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            Medical genetics: a marker for Stevens-Johnson syndrome.

            Stevens-Johnson syndrome and the related disease toxic epidermal necrolysis are life-threatening reactions of the skin to particular types of medication. Here we show that there is a strong association in Han Chinese between a genetic marker, the human leukocyte antigen HLA-B*1502, and Stevens-Johnson syndrome induced by carbamazepine, a drug commonly prescribed for the treatment of seizures. It should be possible to exploit this association in a highly reliable test to predict severe adverse reaction, as well as for investigation of the pathogenesis of Stevens-Johnson syndrome.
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              HLA and HIV-1: heterozygote advantage and B*35-Cw*04 disadvantage.

              A selective advantage against infectious disease associated with increased heterozygosity at the human major histocompatibility complex [human leukocyte antigen (HLA) class I and class II] is believed to play a major role in maintaining the extraordinary allelic diversity of these genes. Maximum HLA heterozygosity of class I loci (A, B, and C) delayed acquired immunodeficiency syndrome (AIDS) onset among patients infected with human immunodeficiency virus-type 1 (HIV-1), whereas individuals who were homozygous for one or more loci progressed rapidly to AIDS and death. The HLA class I alleles B*35 and Cw*04 were consistently associated with rapid development of AIDS-defining conditions in Caucasians. The extended survival of 28 to 40 percent of HIV-1-infected Caucasian patients who avoided AIDS for ten or more years can be attributed to their being fully heterozygous at HLA class I loci, to their lacking the AIDS-associated alleles B*35 and Cw*04, or to both.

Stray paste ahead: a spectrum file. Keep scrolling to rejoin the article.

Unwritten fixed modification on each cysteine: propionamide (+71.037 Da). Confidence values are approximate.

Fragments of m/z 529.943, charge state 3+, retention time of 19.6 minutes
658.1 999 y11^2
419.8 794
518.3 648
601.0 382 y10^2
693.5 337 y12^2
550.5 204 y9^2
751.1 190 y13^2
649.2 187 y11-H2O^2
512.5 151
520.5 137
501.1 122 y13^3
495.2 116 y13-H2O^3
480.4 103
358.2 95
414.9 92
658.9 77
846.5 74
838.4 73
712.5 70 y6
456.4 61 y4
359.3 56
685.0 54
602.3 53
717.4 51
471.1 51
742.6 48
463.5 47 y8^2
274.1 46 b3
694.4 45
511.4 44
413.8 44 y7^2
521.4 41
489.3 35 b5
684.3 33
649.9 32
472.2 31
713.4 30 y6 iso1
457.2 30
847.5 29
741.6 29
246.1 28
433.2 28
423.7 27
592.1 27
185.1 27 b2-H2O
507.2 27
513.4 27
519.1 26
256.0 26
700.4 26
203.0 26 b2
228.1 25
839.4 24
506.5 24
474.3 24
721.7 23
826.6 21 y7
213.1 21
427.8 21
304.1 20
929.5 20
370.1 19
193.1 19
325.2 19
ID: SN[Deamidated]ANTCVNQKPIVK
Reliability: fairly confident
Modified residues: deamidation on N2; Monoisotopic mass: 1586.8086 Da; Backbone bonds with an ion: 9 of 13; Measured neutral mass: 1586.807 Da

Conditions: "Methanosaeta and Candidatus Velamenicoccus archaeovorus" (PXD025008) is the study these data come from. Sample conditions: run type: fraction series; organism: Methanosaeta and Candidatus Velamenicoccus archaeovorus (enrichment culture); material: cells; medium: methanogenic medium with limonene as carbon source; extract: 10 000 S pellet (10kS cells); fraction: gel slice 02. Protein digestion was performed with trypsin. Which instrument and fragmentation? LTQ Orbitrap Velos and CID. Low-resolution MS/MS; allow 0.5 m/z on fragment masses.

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                Author and article information

                Journal
                Clin Infect Dis
                Clin. Infect. Dis
                cid
                cid
                Clinical Infectious Diseases: An Official Publication of the Infectious Diseases Society of America
                Oxford University Press
                1058-4838
                1537-6591
                1 May 2013
                29 January 2013
                29 January 2013
                : 56
                : 9
                : 1330-1339
                Affiliations
                [1 ]Department of Molecular and Clinical Pharmacology, University of Liverpool , United Kingdom
                [2 ]Malawi-Liverpool-Wellcome Trust Clinical Research Programme, Blantyre, Malawi
                [3 ]Department of Biostatistics, University of Liverpool , United Kingdom
                [4 ]Department of Medicine, College of Medicine, University of Malawi , Blantyre
                [5 ]Liverpool School of Tropical Medicine , United Kingdom
                Author notes
                Correspondence: Munir Pirmohamed, MD, PhD, Wolfson Centre for Personalised Medicine, Department of Molecular and Clinical Pharmacology, University of Liverpool, Block A, Waterhouse Bldgs, 1-5 Brownlow St, Liverpool, L69 3GL, UK ( munirp@ 123456liv.ac.uk ).
                cit021
                10.1093/cid/cit021
                3616517
                23362284
                © The Author 2013. Published by Oxford University Press on behalf of the Infectious Diseases Society of America.

                This is an Open Access article distributed under the terms of the Creative Commons Attribution License ( http://creativecommons.org/licenses/by/3.0/), which permits unrestricted reuse, distribution, and reproduction in any medium, provided the original work is properly cited.